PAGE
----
Implementation of grassroots enlightenment and screening programs are warranted in this population to decrease the screening disparity experienced by this burgeoning population.Based on the findings from this review, African Immigrant (AI) women should be targeted for education about the importance of cervical cancer screening to bridge the knowledge gaps and multilevel initiatives could lead to improved access and utilization of screening services among this growing immigrant population.
This systematic review evaluates the state of cervical cancer screening research in AIs and identifies current gaps.
From this review, we found a low screening adherence rate among AIs.
The awareness and utilization of Pap screening is increasing in Sub-Saharan Africa.
However, the unavailability and inaccessibility of cervical cancer screening services continue to lead to only a small percentage of women being screened in sub-Saharan Africa . may be disproportionately affected by cervical cancer due to health care factors, culturally determined beliefs and attitudes, and cervical cancer screening barriers [26-28].
These recommendations are for women at average risk and do not apply to women at increased risk for cervical cancer such as women who have a history of cervical dysplasia or cervical cancer; women who have been exposed in utero to diethylstilbestrol, or women who are immunocompromised .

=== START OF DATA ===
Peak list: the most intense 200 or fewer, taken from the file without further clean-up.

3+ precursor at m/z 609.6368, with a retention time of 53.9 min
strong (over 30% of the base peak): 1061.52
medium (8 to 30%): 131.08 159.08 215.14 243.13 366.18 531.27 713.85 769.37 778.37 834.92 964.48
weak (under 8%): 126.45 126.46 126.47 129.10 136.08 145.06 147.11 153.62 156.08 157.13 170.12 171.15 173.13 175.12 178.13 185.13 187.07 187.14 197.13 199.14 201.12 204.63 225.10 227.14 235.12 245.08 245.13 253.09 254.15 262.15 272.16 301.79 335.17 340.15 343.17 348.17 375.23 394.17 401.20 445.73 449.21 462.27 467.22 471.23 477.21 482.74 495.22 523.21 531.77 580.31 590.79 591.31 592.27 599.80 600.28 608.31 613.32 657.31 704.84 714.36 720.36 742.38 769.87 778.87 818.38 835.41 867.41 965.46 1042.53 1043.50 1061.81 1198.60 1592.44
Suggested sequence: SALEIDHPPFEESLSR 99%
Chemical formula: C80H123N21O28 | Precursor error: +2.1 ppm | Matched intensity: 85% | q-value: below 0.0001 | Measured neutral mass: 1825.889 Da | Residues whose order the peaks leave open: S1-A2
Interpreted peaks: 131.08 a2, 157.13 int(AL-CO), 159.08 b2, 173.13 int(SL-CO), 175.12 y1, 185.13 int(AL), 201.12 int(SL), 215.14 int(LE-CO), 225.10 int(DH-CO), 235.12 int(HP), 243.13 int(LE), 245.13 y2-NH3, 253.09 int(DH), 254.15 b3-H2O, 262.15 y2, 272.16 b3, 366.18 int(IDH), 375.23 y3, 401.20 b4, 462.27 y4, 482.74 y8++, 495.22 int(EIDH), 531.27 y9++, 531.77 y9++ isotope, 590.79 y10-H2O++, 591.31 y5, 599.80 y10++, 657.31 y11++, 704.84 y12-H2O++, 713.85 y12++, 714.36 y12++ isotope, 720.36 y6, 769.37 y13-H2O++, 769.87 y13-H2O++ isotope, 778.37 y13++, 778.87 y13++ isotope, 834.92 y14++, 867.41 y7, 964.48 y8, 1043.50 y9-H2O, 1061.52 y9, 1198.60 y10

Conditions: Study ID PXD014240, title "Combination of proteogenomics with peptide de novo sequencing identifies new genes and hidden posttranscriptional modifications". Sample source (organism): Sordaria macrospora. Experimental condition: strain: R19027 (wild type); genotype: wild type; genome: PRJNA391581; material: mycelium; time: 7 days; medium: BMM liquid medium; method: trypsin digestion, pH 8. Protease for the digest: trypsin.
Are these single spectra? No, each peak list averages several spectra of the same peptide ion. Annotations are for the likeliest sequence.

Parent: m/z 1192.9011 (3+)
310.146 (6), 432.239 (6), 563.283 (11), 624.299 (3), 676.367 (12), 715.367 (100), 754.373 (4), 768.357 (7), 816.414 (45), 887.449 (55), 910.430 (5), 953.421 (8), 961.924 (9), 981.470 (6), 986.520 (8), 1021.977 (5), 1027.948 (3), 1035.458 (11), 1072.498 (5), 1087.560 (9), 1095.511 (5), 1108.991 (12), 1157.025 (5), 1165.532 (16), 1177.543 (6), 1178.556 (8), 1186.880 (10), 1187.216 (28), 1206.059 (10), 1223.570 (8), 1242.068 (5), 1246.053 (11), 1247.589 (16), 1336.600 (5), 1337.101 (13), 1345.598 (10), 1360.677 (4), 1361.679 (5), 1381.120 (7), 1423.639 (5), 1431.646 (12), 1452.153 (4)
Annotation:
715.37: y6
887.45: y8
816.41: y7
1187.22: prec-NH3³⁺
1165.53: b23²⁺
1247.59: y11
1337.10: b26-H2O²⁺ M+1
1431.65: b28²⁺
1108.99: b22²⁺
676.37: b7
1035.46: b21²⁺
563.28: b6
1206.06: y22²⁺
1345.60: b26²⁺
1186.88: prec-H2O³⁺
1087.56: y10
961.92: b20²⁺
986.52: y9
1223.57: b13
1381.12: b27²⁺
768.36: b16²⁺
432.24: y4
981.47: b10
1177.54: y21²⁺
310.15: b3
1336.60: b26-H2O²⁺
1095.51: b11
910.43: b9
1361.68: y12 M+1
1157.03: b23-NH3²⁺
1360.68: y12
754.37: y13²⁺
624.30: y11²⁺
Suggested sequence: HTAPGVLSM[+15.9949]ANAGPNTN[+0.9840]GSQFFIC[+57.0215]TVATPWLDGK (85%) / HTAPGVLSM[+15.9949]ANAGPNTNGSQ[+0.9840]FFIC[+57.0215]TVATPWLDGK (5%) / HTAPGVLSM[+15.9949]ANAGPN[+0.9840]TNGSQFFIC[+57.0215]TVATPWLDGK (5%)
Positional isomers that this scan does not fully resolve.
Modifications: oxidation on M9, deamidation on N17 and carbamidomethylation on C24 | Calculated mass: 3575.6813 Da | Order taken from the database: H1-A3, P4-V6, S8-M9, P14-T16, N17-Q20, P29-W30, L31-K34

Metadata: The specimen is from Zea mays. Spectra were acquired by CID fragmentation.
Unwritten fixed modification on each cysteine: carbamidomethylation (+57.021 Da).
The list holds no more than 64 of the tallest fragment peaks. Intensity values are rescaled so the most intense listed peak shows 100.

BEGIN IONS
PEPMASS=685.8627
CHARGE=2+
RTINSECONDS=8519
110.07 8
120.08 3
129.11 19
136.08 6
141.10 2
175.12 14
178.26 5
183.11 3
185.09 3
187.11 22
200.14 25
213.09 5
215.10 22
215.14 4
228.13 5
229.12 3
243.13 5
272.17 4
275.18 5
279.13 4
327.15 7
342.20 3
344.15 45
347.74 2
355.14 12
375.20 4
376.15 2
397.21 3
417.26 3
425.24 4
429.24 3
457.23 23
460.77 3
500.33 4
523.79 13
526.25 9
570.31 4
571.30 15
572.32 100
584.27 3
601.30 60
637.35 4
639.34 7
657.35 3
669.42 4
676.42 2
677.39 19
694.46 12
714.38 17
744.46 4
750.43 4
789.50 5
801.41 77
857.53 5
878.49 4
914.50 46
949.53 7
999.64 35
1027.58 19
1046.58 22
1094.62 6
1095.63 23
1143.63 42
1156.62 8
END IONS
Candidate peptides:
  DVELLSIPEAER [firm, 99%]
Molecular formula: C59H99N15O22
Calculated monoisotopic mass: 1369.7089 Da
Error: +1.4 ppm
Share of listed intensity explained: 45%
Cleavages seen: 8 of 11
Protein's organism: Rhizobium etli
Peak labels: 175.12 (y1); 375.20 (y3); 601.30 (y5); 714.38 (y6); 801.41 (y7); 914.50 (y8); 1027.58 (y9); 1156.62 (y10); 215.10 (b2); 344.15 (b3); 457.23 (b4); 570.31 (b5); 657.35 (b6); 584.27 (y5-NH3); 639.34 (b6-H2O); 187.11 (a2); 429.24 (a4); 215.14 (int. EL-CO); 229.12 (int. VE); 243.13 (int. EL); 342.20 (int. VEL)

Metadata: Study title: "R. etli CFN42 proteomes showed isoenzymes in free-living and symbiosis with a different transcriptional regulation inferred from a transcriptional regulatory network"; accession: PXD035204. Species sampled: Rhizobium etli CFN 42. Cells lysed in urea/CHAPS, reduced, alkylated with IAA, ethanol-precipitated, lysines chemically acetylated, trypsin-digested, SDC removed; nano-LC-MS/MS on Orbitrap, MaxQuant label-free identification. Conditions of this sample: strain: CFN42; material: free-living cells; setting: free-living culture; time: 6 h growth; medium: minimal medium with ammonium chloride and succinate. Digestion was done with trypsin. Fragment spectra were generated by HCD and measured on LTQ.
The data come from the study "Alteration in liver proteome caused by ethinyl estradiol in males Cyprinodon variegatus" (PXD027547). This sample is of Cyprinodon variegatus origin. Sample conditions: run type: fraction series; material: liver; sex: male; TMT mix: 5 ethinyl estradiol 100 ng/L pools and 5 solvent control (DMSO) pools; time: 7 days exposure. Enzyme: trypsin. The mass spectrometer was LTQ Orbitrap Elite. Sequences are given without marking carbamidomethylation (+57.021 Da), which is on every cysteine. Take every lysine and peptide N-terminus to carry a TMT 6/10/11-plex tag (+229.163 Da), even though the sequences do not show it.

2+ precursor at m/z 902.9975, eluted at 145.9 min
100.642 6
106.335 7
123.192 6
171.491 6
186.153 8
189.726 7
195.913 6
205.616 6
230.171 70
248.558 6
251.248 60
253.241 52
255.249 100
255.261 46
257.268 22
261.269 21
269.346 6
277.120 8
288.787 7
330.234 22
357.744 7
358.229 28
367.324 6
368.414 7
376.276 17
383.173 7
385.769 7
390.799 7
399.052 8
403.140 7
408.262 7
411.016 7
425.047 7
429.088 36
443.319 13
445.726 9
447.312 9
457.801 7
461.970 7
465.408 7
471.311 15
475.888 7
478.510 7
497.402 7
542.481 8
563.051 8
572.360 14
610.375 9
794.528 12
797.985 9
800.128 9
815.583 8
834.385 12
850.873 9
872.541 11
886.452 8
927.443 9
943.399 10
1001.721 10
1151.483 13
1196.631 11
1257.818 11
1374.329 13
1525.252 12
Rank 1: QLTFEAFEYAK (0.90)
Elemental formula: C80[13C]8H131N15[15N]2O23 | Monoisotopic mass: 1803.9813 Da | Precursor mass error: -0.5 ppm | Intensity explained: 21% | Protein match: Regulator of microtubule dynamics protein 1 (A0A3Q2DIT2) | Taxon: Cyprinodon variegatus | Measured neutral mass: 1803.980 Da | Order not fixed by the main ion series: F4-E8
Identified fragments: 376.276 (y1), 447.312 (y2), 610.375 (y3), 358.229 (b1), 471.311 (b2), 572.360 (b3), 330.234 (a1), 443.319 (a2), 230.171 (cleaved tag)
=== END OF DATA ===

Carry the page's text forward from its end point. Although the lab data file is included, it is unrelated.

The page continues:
Recommended screening practices should not change based on HPV vaccination status .The common factors influencing cervical cancer screening practices among AIs included immigration status, health care interactions, knowledge deficiency, religiosity and certain personal characteristics.A multilevel approach to address the factors influencing screening practices among AIs is essential for improving adherence to screening guidelines.Insufficient awareness of cervical cancer screening recommendations may deter AI women from completing Pap screening  after they migrate to the U. AIs may not have had any Pap screening prior to coming to the U. Consequently, cervical cancer screening appears to be underutilized among AI populations whose screening rates are much lower than the proposed Healthy People 2020 objective of 93% of women age 21 to 65 receiving screening based upon current guidelines . In the only identified systematic review of cancer control research focused on U. AIs, Hurtado-de Mendoz and colleagues (2014)  examined cancer related studies that included African-born immigrants to the U. This review was conducted in May 2013 and was not specific to cervical cancer screening.To date, scant research has examined the current state of cervical cancer screening in AIs or identified research gaps to inform future research and interventions.Women receiving Pap screening based on guideline recommendations and intervals is critical to reducing cervical cancer related morbidity, mortality, and economic burden . S mortality reduction would be 86%-93%, and lifetime cost would be approximately 00-00, and 24 quality-adjusted life-years would be gained [10,18].To improve the health and economic burden of cervical cancer, the Pap screening patterns of ethnic minorities and underserved populations must be understood since these populations are disproportionately affected by cervical cancer. AIs differ by country of origin, reasons for migration, primary languages spoken, health practices and beliefs, human capital, education status, and cultural background .Currently, there exists a limited understanding of the factors influencing cervical cancer screening among African immigrants (AIs) to the U. Sub-Saharan Africa is historically a region of intense migration and population movement prompted by demographic, economic, ecological and political factors . From 1980 to 2013, the African population in the U. Immigrants bring with them their health profiles and health-related knowledge, values, beliefs, and perceptions reflecting their cultural background .Hence, the African immigrant (AI) group is a rapidly growing population in the U. Cervical cancer screening services have been poorly implemented in many developing countries because of the high cost of health services, poor health infrastructures, insufficient numbers of pathologists and technicians, lack of resources, and accessibility particularly by people living in the rural areas since many of the available services are based in secondary and tertiary health care facilities located in urban areas [4,24].Every year 530,000 women worldwide are diagnosed with cervical cancer, and approximately 275,000 die from the disease .Cervical cancer is the second most common cancer among women worldwide [1,2], is the most common cause of cancer in Africa , and is the leading cause of cancer-related deaths among women in developing countries [1,4].